By David Nagel
Clubs in the South East Football Netball League are no clearer to understanding their futures, with AFL South East considering removing the nine clubs from its initial divisional football plans for 2018.
AFLSE, the governing body of the Nepean, Peninsula and South East Football Netball Leagues, met on Monday night where its Senior Competition Review panel was to present its final recommendations to the AFLSE Commission.
The commission was expected to rubber stamp the final proposal at the meeting, but will now hold an additional meeting on Monday 21 August where it is expected to finalise its decision.
Only two options were put forward in the original draft document released by AFLSE in early June, with full and partial divisional structures to impact the 31 clubs across the three leagues.
But Nepean and Peninsula clubs provided united feedback that they would reject a union with SEFNL.
The Gazette understands that the united feedback has led AFLSE to now consider an additional third option, where the Nepean and Peninsula league clubs compete in divisional football, leaving SEFNL clubs on the outer.
AFLSE region general manager John Anderson, who chaired the review, was to attend a meeting being held with Nepean and Peninsula clubs this week, where the clubs were to discuss the overall impact of the final recommendations when they are released.
This latest two-week extension has been taken by AFLSE to ensure its final decision is not in breach of the strict rules and regulations process laid out by AFL Victoria.
So, while two options have officially been put forward, if the third option is implemented where does that leave the SEFNL clubs?
They have several options to consider.
They can maintain the current structure of the league, but become an eight-team competition, with struggling Hampton Park to work through the process of leaving the SEFNL and becoming a member club of the divisionally structured Southern Football League.
That would leave eight clubs, Beaconsfield, Berwick, Cranbourne, Doveton, Narre Warren, Officer, Pakenham and Tooradin-Dalmore, to compete in SEFNL next year.
It’s understood the eight clubs are not enthusiastic about this prospect, with fees split between fewer clubs set to put additional financial pressure on the competing clubs.
Other alternatives include the clubs uniting and looking to join a neighbouring league en masse, or going it alone to seek new homes which would fracture and eventually break the SEFNL competition.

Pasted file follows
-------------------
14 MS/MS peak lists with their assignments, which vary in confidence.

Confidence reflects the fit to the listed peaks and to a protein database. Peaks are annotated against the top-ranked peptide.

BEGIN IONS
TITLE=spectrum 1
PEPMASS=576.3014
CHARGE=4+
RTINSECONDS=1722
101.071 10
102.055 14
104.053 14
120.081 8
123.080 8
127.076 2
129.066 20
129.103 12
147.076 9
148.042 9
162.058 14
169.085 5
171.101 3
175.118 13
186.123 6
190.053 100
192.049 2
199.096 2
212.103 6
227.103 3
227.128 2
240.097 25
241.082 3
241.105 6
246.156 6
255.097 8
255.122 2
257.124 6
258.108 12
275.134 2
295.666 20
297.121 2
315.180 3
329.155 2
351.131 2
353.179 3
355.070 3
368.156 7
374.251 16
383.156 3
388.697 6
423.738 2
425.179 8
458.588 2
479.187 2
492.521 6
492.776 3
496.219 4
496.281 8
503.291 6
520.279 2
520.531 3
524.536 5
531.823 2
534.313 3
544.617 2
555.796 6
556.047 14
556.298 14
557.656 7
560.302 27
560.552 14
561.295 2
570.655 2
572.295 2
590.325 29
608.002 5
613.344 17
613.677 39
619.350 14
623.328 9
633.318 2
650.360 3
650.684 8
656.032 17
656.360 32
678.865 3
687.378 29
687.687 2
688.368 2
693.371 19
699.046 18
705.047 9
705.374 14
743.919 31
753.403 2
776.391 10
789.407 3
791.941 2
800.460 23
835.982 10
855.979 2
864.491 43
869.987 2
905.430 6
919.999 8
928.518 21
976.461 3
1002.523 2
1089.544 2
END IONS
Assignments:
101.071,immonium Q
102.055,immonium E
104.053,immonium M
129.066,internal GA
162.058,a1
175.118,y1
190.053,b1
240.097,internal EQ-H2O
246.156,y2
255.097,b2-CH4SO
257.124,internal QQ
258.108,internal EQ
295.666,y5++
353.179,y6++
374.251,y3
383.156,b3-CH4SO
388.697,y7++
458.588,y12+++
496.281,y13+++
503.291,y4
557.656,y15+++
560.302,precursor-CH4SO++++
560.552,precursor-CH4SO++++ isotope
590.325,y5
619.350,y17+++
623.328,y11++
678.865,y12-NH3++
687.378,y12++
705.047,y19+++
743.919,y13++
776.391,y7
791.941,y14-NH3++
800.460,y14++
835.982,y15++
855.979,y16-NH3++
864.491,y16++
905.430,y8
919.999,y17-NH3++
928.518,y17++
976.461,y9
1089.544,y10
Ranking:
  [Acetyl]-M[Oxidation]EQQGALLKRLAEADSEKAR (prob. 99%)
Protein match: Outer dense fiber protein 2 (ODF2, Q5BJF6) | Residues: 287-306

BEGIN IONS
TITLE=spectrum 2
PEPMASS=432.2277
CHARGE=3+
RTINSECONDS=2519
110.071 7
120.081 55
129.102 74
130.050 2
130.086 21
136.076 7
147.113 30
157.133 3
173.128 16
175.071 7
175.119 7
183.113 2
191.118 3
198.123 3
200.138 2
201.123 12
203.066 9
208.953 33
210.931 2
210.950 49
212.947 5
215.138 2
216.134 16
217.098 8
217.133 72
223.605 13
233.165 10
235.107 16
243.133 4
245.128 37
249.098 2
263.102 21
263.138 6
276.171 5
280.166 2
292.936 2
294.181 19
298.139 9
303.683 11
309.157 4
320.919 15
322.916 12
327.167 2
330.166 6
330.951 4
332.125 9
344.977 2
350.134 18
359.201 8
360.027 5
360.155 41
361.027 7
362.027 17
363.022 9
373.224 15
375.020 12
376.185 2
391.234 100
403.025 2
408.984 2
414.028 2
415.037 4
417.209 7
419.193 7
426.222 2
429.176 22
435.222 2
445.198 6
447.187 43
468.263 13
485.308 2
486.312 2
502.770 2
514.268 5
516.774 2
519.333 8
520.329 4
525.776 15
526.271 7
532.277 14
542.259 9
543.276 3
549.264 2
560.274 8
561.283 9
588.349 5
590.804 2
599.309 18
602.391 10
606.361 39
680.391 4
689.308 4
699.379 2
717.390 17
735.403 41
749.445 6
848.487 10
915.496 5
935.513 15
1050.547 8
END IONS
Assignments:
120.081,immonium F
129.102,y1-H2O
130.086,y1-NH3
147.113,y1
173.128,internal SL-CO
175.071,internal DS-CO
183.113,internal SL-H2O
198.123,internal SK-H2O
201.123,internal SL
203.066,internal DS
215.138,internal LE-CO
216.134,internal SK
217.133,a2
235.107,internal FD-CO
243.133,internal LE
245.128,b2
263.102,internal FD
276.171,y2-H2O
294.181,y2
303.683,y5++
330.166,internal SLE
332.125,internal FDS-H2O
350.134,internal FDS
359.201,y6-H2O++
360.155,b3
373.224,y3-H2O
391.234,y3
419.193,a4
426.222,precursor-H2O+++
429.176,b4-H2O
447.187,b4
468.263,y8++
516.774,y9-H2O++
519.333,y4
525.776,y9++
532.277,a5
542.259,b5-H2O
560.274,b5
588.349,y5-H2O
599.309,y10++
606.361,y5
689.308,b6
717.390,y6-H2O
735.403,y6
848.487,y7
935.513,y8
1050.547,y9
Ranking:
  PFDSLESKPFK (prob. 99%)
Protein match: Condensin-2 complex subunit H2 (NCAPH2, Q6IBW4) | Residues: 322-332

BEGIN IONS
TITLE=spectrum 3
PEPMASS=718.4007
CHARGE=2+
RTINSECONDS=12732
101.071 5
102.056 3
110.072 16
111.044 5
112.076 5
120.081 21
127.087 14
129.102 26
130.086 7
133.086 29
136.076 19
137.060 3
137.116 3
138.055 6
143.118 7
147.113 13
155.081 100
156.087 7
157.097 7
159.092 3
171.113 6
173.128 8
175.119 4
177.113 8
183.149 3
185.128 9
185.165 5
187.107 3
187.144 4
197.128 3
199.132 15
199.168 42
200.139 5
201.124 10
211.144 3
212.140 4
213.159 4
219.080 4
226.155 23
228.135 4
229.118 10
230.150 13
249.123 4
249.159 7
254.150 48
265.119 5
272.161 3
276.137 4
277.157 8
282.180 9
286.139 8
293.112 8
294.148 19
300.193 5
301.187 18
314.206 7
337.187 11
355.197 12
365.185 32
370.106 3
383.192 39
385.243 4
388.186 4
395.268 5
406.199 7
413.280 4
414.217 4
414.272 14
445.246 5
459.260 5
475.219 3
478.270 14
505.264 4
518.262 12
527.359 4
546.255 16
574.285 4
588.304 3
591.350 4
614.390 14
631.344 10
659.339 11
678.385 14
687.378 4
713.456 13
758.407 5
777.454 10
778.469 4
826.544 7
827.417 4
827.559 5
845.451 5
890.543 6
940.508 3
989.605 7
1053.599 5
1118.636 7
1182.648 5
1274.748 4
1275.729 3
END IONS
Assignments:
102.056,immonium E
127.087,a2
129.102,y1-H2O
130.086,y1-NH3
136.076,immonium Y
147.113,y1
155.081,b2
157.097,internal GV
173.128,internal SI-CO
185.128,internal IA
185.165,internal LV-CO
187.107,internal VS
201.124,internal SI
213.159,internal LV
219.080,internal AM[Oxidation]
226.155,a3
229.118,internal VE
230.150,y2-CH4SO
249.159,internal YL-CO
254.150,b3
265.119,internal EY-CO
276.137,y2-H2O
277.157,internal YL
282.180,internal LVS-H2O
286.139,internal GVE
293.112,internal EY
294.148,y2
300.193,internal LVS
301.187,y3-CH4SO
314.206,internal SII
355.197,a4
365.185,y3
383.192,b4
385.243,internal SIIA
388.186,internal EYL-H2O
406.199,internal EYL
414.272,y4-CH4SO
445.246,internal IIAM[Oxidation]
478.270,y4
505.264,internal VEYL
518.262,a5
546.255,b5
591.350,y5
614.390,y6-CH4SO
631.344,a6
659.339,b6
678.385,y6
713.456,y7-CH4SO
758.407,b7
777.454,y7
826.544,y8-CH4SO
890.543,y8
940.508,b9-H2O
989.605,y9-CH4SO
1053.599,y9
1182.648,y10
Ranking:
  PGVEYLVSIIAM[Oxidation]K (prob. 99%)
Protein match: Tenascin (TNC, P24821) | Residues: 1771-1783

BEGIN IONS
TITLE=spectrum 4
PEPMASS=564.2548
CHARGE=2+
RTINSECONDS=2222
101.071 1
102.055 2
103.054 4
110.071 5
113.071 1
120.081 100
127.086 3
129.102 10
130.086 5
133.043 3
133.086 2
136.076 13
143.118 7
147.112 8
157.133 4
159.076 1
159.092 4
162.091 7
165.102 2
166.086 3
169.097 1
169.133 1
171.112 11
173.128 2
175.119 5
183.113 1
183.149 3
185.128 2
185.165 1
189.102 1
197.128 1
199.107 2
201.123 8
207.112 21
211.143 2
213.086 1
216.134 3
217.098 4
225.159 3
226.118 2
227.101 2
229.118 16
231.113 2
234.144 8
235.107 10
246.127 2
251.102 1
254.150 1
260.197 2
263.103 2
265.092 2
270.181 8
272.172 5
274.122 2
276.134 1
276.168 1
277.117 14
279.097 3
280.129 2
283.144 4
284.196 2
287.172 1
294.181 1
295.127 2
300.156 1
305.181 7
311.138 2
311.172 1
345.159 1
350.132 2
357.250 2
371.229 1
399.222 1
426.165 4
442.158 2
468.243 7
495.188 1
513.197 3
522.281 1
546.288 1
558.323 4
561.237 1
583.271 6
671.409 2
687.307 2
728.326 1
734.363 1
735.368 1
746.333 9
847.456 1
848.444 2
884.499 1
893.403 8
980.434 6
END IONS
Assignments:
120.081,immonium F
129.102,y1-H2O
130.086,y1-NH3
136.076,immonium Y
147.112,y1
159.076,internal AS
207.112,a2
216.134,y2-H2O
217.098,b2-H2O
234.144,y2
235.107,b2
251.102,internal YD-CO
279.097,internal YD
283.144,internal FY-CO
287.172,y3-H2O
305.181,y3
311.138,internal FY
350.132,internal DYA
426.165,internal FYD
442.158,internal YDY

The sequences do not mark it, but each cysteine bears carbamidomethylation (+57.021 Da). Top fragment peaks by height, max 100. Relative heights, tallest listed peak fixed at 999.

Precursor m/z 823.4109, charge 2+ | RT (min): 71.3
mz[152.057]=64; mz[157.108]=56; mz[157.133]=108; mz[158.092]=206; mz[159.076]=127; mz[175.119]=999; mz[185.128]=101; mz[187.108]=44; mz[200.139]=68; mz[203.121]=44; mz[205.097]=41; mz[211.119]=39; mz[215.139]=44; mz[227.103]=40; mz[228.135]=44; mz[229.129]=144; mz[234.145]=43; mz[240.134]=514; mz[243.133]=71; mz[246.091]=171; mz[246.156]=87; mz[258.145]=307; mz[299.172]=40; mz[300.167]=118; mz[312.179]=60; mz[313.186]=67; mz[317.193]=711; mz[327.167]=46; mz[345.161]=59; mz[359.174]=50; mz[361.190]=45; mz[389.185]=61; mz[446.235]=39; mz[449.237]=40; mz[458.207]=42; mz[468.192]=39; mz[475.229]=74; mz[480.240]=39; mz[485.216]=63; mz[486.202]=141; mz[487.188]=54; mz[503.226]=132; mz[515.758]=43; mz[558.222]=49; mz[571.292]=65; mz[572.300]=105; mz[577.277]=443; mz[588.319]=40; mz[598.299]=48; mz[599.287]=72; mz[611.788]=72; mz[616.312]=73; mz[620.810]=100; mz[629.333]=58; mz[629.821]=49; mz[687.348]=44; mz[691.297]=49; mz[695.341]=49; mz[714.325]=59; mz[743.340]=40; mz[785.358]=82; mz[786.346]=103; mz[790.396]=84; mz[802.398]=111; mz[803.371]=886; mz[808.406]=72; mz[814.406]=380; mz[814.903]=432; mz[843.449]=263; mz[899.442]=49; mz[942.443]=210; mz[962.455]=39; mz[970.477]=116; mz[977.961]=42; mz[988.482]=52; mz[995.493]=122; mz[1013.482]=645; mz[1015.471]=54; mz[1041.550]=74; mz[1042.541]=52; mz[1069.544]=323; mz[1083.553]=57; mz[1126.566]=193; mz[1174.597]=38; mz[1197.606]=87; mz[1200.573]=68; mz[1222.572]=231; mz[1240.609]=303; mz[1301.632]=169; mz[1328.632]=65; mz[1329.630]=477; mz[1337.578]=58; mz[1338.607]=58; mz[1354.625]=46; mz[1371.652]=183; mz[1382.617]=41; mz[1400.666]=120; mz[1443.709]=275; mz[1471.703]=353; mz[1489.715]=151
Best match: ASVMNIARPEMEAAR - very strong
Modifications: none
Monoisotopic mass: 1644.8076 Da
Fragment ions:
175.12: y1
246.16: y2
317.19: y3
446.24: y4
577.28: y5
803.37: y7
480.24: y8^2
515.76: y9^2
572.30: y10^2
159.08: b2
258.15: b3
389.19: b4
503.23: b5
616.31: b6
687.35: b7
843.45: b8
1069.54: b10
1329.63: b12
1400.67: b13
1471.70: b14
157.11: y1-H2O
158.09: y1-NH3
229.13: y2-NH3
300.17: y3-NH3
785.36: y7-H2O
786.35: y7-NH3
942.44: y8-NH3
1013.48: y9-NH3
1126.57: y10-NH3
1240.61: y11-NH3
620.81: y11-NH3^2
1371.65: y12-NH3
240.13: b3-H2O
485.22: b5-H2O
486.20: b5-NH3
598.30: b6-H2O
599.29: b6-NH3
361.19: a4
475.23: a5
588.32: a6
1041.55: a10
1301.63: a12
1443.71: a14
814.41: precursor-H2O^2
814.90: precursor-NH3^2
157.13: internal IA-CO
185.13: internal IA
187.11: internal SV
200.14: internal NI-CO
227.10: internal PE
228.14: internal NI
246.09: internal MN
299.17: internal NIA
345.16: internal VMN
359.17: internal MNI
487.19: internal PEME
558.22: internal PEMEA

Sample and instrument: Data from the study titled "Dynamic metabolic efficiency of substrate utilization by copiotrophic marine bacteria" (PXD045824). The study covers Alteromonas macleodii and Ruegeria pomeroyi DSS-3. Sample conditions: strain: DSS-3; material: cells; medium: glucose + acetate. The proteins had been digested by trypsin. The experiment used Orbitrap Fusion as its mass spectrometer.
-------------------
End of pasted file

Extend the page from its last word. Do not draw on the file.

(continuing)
The other alternative is for two new clubs to join SEFNL from a neighbouring league to form a 10-team competition.
In a landscape that currently seems shaky, one thing is for certain – the SEFNL clubs are becoming increasingly frustrated, their hands tied in regards to planning for 2018 until AFLSE release their final recommendations.
And you can understand those frustrations.
Anderson’s predecessor Jeremy Bourke announced the initial review would commence in March last year, with final proposals to be provided by the end of the 2016 season. Anderson made these comments before launching the current review in March this year.
“As I understand it there was a meeting with all the clubs in our region at the start of August last year and there was some discussions there, but nothing actually took place after that, so there was no recommendations, nothing public, no conclusion to the review,” he said.
So, essentially, we were starting the whole process from scratch.
And there have been constant delays again this year, with deadlines extended since the start of July.
The clubs just need to know. They need to know if they are a part of AFLSE’s grand masterplan or whether they need to look outside the square.
And here’s a question worth answering.
Does anyone in the south-east corridor of Melbourne truly believe that the SEFNL clubs belong in the same competition as the Nepean and Peninsula league clubs?
If we are being completely honest … the answer would probably be no.
But under the current governance structure if divisional football is to go ahead it needs to happen with all three leagues under the AFLSE banner taking part. If that’s not the case then we need to lift our eyes and focus on the governance structures and decide whether that’s the level where things need to be changed.
AFL Peninsula has a nice ring to it, looking after Nepean and Peninsula, as does AFL Southern, looking after the SEFNL in more local and logical surroundings.
But while frustrated at the time lapse, the SEFNL clubs have no right to jump up and down about the possibility of AFLSE listening to the feedback of Nepean and Peninsula clubs and coming up with a third option.
Their united front has been impressive, as was the SEFNL clubs’ united front that saw AFLSE reverse its decision to host this year’s grand final under lights at Casey Fields.
AFLSE listened to the clubs then, and it sounds like they’re listening to a different group of them now.
But the clubs … well they just need to know.
Because – after 18 months – they’re no nearer to understanding their futures.